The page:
Last month, the Federal Communications Commission (FCC) voted to adopt the Spectrum Frontiers Proposal to allocate vast amounts of spectrum at frequency bands above 24GHz (known as millimeter wave or mmWave). As stated in the FCC fact sheet on its decision, "Building on a tried-and-true approach to spectrum policy that enabled the explosion of 4G (LTE), the Chairman's rules would set in motion the United States' rapid advancement to next-generation 5G networks and technologies."
The FCC decision to move forward with making mmWave spectrum available for 5G, in conjunction with other ongoing parallel FCC efforts to make more low-band and mid-band spectrum available as well, will enable rapid development and deployment of next-generation 5G technologies and services to bring 5G to fruition, we must get the most out of every bit of spectrum across a wide array of available spectrum regulatory paradigms (including licensed and shared) and spectrum bands -- from low bands below 1GHz, to mid bands from 1GHz to 6GHz, to high bands known as mmWave.
Advanced antenna techniques As implied by the name "millimeter wave," the small wavelengths at these higher frequencies enable the use of a much larger number of antenna elements in a relatively small form factor than is possible in lower bands. 5G will take advantage of these antennas to form narrow directional beams and send and receive more energy to overcome the propagation/path loss challenges. In addition, mmWave channel measurements and field testing have shown that the so-called non-line-of-sight paths (for example, reflections from nearby buildings) can generate very large energies that provide alternative paths when line-of-sight paths are blocked. To enable a good mobile broadband user experience with mmWave requires continuous intelligent beam searching and tracking algorithms to discover and switch to the dominant beam path. This dominant beam path will be constantly changing based on environment, mobility and a slew of other factors.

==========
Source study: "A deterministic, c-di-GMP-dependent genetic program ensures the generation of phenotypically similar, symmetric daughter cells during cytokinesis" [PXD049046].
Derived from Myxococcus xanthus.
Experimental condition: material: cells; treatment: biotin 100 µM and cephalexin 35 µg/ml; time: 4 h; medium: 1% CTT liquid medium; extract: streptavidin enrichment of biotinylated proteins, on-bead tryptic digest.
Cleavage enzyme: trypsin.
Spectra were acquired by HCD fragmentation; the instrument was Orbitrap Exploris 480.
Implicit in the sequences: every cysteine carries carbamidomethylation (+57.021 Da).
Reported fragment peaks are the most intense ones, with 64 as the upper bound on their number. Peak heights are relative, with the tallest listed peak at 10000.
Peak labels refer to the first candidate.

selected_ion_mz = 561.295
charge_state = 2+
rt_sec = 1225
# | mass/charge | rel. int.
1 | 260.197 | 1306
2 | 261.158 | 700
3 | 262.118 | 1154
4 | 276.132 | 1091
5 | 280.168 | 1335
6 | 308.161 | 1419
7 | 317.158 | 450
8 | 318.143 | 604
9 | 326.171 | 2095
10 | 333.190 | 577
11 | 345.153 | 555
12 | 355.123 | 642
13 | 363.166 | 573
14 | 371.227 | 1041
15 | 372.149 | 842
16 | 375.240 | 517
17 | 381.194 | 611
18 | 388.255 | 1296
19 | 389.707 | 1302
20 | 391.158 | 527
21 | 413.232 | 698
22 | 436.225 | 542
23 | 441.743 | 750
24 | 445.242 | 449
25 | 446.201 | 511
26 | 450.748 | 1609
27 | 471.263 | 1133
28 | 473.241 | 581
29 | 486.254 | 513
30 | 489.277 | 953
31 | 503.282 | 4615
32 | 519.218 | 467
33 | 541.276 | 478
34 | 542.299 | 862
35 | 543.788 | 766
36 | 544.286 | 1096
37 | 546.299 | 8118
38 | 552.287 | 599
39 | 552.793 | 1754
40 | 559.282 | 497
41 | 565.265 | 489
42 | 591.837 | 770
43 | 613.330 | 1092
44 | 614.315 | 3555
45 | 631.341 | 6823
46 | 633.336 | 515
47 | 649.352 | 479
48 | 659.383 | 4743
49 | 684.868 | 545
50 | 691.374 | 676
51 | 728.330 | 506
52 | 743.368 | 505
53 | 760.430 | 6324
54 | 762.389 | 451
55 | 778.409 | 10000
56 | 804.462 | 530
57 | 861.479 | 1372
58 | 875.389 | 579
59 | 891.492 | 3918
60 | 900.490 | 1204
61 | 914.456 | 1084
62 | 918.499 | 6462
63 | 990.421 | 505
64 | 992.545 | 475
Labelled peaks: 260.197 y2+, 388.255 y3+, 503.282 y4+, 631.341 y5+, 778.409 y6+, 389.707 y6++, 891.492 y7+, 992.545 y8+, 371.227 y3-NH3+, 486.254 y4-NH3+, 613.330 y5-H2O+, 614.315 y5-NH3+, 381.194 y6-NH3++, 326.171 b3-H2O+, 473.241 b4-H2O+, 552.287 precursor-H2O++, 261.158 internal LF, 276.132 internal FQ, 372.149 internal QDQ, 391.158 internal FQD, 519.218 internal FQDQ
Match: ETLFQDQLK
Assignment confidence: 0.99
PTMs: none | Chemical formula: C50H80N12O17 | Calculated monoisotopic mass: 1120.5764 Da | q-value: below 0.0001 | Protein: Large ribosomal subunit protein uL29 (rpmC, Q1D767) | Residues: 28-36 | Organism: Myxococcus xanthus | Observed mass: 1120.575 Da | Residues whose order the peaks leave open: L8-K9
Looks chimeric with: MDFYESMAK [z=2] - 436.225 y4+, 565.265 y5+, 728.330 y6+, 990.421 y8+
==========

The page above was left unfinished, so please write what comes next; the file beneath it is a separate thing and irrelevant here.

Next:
To showcase these technologies, Qualcomm Research has developed a 5G mmWave prototype system operating in the 28GHz band using wide bandwidths, capable of providing multi-gigabit per second connectivity. The prototype system showcases adaptive beam-forming and beam-tracking techniques that enable robust and sustained broadband communications even in non-line-of-sight environments and with device mobility. The system is already being utilized in 28GHz field testing today, and it is also flexibly designed to support testing, demonstrations and trials at additional mmWave spectrum bands, such as the 32GHz band being considered in Europe.
Spectrum sharing Beyond advanced antenna techniques, new effective spectrum sharing schemes will be critical to the success of 5G mmWave, which is particularly well suited to spectrum sharing schemes due its dense spatial reuse. The FCC decision adopts effective sharing schemes to ensure that diverse users -- including federal and non-federal, satellite and terrestrial and fixed and mobile -- can co-exist. Specifically, the FCC created a new Upper Microwave Flexible Use service in the 28GHz (27.5-28.35GHz), 37GHz (37-38.6GHz) and 39GHz (38.6-40GHz) bands, and expanded the current 57-64GHz unlicensed band to 71GHz. New technologies for spectrum sharing are being pioneered today with work on the Citizens Broadband Radio Service at 3.5GHz in the US, Licensed Shared Access (LSA) to access the under-utilized spectrum, such as spectrum for military radar, in a mutually beneficial way, as well as our work on making the best use of unlicensed spectrum with LTE-U, LAA and MulteFire.
Tight interworking with sub-6GHz 5G mmWave must also be designed for tight interworking with 5G deployed in sub-6GHz spectrum, as well as multi-connectivity with 4G LTE access, to further increase the robustness of the 5G mmWave design. Sub-6GHz spectrum bands remain critical for providing ubiquitous coverage and capacity to successfully support the wide range of 5G use cases.
Driving 5G standardization These innovative and impactful 5G designs for mobilizing mmWave are now being contributed to 3GPP to drive 5G New Radio (NR) standardization. It is the combination of these advancements in 5G technologies, along with standardization and regulatory efforts to identify and open up 5G spectrum, such as this FCC Spectrum Frontiers decision, that will help drive timely commercial network launches of 5G. To learn more about the technologies behind mobilizing mmWave, check out the recently published whitepaper Exploring the Potential of mmWave for 5G Mobile Access.
— Dean Brenner, SVP, Government Affairs, Qualcomm Inc. (Nasdaq: QCOM)